Some reflections on the 100 Women Event

Im having had a hectic week so I’m afraid this is the earliest opportunity I have had to write a post regarding my experiences last Friday at the BBC’s 100 Women event.  I was really pleased to be invited and even more pleased to see two other sex industry women there too; Brooke Magnanti and Sarah Walker who runs the English Collective of Prostitutes. Three per cent sex workers, that’s a good start…

The event was very well organised and the people running it were lovely if a little knackered. I attended all of the debates and spoke in many of them including on whether feminism can include religion. My answer to this was yes, as ultimately even though religion is necessarily sexist due to the writings supporting misogynistic behaviour (ten sections encouraging rape in the bible alone) and of homophobic ideas, as a pornographer I knew how it felt to be excluded from ‘real feminism’ so I wasn’t about to make the same mistake myself. After all just because some women are religious doesn’t mean they don’t have valid ideas about other areas of the gender debate. I also spoke in the debate of female representation asking people to keep up the hope as the music industry used to be dire until Amy Winehouse came along, now more women than men have hits.

I took part in a debate on the future of feminism, which was way too short but I got one of my two main points across, that we need to focus on incorporating men’s views on gender into our debates. After all, how can we know male behaviour deemed offensive isn’t in fact men reacting defensively to power women have if we don’t interview them?  I received a number of tweets on the subject, some saying that feminism already talks to men (which I don’t even think is largely true) to which I replied that we don’t just need to talk to men, we need to listen to them, which definitely isn’t happening right now. I also called myself a post structuralist, rather than a feminist, which I then described as someone who believes that gender is a performance, something that is done, rather than just a biological reality (although of course the body exists).

The other point I wanted to make, which I didn’t get a chance to was personified throughout many of the debates that day, and was my only frustration with the event.  I often get annoyed that feminism is equated with socialism (which I am using as short hand for the many left wing forms of feminism).  It is assumed that women are naturally socialist, that we value the role of a large, prescriptive State that ‘saves’ women.  I’m a liberal, so this is not a belief I share, neither do Conservatives and I find it is seen as very unpopular, often anti-feminist, to argue for other means apart from structural change to help towards gender equality. Try saying that neo-liberalism isn’t a) all bad, and b) realistically doesnt exist outside of us because we willed it to be and we all enjoy the fruits of it every day.  The argument against capitalism/neo-liberalism (which share many traits and often get blurred into one debate) always ignores the positives of capitalism in my experience, like access to education (porn paid for two of my degrees so far), travel, technology, fashion, nice food etc…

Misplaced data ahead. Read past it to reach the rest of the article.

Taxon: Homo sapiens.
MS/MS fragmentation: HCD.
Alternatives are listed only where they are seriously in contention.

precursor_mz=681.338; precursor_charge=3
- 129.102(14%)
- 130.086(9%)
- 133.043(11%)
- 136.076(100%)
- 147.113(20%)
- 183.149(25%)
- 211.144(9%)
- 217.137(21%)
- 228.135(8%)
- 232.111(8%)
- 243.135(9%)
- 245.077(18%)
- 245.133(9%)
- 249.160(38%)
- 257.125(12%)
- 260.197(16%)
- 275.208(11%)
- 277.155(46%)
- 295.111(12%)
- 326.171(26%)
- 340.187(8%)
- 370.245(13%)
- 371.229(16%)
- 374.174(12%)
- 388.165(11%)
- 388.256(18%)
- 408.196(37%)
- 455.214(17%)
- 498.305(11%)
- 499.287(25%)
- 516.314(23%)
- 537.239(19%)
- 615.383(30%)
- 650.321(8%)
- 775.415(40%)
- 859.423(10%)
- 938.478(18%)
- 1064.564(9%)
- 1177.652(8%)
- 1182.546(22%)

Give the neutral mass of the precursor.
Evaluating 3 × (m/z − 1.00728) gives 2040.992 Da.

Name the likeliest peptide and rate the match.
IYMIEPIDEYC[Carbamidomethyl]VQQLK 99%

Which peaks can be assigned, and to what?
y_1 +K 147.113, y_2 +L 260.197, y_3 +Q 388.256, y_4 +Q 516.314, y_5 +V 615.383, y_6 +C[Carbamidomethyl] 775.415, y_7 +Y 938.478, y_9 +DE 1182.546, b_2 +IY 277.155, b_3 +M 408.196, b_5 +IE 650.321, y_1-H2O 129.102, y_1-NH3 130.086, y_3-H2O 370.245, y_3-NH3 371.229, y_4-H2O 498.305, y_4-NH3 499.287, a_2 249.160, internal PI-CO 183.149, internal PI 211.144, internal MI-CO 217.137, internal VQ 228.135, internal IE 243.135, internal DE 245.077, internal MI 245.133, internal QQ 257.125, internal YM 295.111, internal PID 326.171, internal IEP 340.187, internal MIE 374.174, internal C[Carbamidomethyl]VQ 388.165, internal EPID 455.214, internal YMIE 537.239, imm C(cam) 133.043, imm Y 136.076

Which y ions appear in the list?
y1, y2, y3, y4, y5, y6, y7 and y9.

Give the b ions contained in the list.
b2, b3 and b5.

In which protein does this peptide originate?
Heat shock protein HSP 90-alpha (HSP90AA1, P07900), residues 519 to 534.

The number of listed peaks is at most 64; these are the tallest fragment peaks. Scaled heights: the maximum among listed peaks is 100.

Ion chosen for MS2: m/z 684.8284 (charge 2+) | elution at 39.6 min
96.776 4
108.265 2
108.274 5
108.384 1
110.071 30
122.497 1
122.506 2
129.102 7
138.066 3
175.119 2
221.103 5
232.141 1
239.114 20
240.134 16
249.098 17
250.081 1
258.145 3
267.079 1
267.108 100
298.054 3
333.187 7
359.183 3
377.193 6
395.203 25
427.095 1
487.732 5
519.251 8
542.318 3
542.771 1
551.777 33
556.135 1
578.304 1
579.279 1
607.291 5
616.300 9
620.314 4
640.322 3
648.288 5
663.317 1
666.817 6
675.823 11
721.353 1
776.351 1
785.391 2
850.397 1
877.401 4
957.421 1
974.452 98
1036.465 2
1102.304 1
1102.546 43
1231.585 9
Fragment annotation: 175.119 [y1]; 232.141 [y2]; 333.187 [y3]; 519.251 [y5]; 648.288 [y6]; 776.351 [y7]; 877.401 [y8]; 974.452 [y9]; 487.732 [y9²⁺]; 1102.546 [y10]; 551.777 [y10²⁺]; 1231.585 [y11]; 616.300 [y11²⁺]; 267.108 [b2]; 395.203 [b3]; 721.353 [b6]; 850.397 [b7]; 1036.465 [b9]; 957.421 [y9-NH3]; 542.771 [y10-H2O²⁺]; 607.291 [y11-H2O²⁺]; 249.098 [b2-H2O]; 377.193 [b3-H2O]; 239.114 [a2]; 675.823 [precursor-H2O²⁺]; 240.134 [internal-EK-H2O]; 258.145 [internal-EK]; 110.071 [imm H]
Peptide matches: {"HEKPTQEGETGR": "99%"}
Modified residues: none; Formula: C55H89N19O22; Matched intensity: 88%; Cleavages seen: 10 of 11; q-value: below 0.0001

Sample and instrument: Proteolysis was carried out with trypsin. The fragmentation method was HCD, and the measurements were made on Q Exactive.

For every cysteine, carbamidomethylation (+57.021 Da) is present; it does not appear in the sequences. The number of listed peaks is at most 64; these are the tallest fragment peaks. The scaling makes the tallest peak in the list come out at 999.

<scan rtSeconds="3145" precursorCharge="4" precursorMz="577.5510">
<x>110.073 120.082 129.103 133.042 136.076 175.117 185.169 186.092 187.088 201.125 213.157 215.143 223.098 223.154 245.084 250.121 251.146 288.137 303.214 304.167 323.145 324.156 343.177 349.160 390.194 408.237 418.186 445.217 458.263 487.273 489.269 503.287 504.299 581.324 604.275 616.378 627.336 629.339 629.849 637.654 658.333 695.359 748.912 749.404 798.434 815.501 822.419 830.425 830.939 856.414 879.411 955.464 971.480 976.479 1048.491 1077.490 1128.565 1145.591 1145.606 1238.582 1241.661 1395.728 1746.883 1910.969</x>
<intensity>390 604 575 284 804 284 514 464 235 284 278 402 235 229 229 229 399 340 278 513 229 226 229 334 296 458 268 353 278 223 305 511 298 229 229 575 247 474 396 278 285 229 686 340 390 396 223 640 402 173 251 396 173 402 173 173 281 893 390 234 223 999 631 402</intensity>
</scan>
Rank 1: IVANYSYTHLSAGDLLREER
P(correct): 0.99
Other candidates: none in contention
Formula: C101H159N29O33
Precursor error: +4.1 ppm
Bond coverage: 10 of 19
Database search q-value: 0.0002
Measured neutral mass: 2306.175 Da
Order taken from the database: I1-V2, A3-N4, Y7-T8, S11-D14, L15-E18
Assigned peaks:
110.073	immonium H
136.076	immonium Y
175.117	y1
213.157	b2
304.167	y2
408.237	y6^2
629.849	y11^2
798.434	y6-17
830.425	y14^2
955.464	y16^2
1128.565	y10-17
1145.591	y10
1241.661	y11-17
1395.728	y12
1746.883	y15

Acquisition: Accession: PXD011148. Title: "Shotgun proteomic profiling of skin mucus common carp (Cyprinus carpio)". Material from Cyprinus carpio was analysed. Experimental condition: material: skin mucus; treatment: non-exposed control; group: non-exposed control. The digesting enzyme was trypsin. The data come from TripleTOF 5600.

I really feel that socialist feminism has the hegemony, the powerful position within feminism and when I once said this to my supervisor she said that the whole point of feminism was that there was no hegemony; oh how you speak from the position of privilege, I thought, privilege being invisible to those that have it and very visible to those that dont…

Anyway, the debates in the morning were often very left wing which left me feeling rather oppressed, being supposedly out numbered, however a nice chat with one lady at lunch soon restored my mood. The highlights of the day have to be the one on one conversations I had with some of the attendees, especially Gurinder Chadha (director of Bend it like Beckham) on film making and my PhD; Paris Lees (transgender activist) whom I had many conversations around how feminism is not as inclusive of dissenting voices as it ought to be; Barbara Hewson (lawyer that specialises in fighting for women’s reproductive rights) on being on the receiving end of moral panics around sexuality; Marianne Pearl (international journalist who runs Chime for Change) on my PhD and how writing from the first person is often enlightening, and Comedian Kate Smurthwaite on defending atheism.

I have to say the event was great, I saw some fantastically famous women, Martina Navratilova, Cherie Blair, Gurinder Chadha, former New Zealand PM Helen Clark, Ann Leslie, Susie Orbach and Jacqui Smith among others. I learned an awful lot, especially about the international state of women’s rights. I do hope they do it again next year…

About annaarrowsmith

I am Britain's first and most acclaimed female adult film director, with lots of scenes written, directed and produced by myself and several awards under my belt. After 2 decades of production and distribution experience, I recently completed a PhD in Gender Studies that focuses on men's experiences of women's power in dating relationships. I know an awful lot about film-making and about gender. You might have seen me in the British media...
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